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Astronomy Lecture Series
Monday, April 17, 2017 -
7:30pm to 8:30pm

The formation of galaxies like our Milky Way involves gravity, dark matter, gases, star formation, and stellar explosions. Theoretical astrophysics is now revealing this complex process by using...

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Eric Persson heads a group that develops and uses telescope instrumentation to exploit new near-infrared (IR) imaging array detectors. The team built a wide-field survey camera for the du Pont 2.5-meter telescope at Carnegie’s Las Campanas Observatory in Chile, and the first of two cameras for the...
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Peter Driscoll studies the evolution of Earth’s core and magnetic field including magnetic pole reversal. Over the last 20 million or so years, the north and south magnetic poles on Earth have reversed about every 200,000, to 300,000 years and is now long overdue. He also investigates the Earth’s...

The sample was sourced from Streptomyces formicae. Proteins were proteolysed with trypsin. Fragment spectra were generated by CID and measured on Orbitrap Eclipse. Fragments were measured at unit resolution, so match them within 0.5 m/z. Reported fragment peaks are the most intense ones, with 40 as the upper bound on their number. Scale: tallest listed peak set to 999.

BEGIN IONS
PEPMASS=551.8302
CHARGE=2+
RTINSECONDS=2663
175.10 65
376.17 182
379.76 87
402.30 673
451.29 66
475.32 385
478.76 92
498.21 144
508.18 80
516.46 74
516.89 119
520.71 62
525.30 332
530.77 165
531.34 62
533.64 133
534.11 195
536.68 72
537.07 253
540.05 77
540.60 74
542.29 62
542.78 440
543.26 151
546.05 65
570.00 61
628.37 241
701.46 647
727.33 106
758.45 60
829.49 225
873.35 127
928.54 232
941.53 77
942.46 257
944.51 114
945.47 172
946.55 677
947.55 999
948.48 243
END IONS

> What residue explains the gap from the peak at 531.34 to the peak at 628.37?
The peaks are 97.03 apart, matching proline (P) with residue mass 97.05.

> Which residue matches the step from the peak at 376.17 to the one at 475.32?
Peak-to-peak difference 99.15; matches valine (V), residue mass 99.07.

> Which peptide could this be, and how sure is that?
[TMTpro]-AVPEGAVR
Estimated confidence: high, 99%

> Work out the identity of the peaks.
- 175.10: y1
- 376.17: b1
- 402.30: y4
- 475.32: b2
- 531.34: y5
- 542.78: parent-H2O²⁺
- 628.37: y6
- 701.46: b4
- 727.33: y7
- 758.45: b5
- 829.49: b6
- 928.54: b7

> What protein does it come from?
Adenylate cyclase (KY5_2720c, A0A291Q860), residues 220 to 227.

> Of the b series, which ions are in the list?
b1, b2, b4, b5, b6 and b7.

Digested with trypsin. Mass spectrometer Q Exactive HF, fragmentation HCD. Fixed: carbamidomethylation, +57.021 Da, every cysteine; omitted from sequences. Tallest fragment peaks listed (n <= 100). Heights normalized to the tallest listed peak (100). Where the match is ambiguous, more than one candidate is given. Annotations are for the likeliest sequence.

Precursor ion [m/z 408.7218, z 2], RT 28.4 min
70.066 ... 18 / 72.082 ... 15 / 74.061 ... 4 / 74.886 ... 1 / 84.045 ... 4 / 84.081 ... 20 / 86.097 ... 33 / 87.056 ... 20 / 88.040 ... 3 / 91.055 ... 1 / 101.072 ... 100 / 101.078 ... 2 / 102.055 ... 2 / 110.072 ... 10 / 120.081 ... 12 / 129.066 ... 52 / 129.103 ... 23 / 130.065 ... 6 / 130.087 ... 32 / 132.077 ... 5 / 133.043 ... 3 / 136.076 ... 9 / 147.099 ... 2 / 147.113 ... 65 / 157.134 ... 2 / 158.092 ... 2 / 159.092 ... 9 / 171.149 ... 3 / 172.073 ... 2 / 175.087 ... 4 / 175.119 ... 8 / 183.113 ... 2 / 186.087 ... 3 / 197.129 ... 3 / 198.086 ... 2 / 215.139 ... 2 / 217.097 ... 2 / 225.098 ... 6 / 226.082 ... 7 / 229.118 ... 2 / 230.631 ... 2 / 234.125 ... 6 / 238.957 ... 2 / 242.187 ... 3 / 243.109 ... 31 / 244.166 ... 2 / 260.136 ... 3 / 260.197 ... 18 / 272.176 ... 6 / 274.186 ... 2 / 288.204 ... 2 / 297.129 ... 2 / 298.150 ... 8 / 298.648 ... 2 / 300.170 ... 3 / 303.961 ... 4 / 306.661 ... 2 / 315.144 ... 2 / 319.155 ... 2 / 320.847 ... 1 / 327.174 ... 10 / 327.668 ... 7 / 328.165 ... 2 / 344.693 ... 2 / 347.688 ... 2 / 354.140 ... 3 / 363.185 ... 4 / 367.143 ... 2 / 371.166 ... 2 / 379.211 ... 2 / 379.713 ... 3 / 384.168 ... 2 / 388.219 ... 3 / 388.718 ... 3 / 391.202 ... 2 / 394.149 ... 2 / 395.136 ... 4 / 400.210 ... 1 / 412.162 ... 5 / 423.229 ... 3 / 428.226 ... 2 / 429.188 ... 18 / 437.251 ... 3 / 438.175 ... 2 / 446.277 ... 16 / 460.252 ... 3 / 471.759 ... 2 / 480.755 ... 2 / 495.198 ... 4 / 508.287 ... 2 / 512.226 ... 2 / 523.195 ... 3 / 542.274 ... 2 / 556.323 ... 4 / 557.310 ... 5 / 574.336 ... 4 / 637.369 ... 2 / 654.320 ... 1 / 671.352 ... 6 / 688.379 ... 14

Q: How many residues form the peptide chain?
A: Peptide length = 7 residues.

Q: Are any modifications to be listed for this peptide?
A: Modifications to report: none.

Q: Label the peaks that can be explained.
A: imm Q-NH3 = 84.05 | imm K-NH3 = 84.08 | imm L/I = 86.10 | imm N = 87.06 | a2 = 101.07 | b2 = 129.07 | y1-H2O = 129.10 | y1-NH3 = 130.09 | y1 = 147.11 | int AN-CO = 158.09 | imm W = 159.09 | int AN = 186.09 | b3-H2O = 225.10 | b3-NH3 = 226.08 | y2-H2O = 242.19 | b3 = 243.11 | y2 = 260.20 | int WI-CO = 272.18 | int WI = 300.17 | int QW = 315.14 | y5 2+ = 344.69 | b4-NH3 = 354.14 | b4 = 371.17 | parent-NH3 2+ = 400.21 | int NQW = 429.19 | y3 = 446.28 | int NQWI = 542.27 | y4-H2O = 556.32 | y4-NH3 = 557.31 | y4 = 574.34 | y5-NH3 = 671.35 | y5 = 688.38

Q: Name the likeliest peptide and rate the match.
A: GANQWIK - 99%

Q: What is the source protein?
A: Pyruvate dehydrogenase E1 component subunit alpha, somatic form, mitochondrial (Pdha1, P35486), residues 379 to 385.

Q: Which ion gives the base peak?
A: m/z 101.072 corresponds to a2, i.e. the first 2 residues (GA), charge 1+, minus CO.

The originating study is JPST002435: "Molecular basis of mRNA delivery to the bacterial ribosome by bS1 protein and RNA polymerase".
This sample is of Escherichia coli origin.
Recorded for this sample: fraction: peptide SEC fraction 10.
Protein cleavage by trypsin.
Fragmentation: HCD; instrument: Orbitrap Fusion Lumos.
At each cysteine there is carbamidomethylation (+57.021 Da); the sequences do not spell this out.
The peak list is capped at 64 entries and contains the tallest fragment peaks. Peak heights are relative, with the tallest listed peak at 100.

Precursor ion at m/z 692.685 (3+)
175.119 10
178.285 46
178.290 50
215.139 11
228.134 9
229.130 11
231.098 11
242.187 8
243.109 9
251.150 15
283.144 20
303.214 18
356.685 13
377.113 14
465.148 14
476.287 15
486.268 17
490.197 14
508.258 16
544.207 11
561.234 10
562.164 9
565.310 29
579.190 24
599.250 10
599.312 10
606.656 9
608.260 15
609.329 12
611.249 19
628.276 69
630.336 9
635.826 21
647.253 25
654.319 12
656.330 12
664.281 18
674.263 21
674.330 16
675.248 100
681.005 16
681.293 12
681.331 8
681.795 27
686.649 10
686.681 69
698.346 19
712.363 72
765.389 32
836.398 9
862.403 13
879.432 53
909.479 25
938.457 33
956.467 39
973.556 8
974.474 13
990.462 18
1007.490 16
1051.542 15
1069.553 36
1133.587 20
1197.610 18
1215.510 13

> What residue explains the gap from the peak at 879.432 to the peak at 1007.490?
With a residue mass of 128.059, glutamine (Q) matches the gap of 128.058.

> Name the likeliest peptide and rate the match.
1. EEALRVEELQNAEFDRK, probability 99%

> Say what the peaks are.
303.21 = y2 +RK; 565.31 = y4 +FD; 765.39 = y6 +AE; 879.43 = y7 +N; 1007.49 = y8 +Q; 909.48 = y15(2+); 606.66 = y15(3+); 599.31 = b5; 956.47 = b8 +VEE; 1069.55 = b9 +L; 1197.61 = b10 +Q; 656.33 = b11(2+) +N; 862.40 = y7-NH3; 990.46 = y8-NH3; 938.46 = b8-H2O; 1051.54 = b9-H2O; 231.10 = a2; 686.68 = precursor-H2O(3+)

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François Schweizer studies galaxy assembly and evolution by observing nearby galaxies, particularly how collisions and mergers affect their properties. His research has added to the awareness that these events are dominant processes in shaping galaxies and determining their stellar and gaseous...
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Carnegie Science, Carnegie Institution, Carnegie Institution for Science
March 16, 2017

Palo Alto, CA—New work from a joint team of plant biologists and ecologists from Carnegie and Stanford University has uncovered the factor behind an important innovation that makes grasses—both the kind that make up native prairies and the kind we’ve domesticated for crops—among the most-common and widespread plants on the planet. Their findings may enable the production of plants that perform better in warmer and dryer climate conditions, and are published by Science.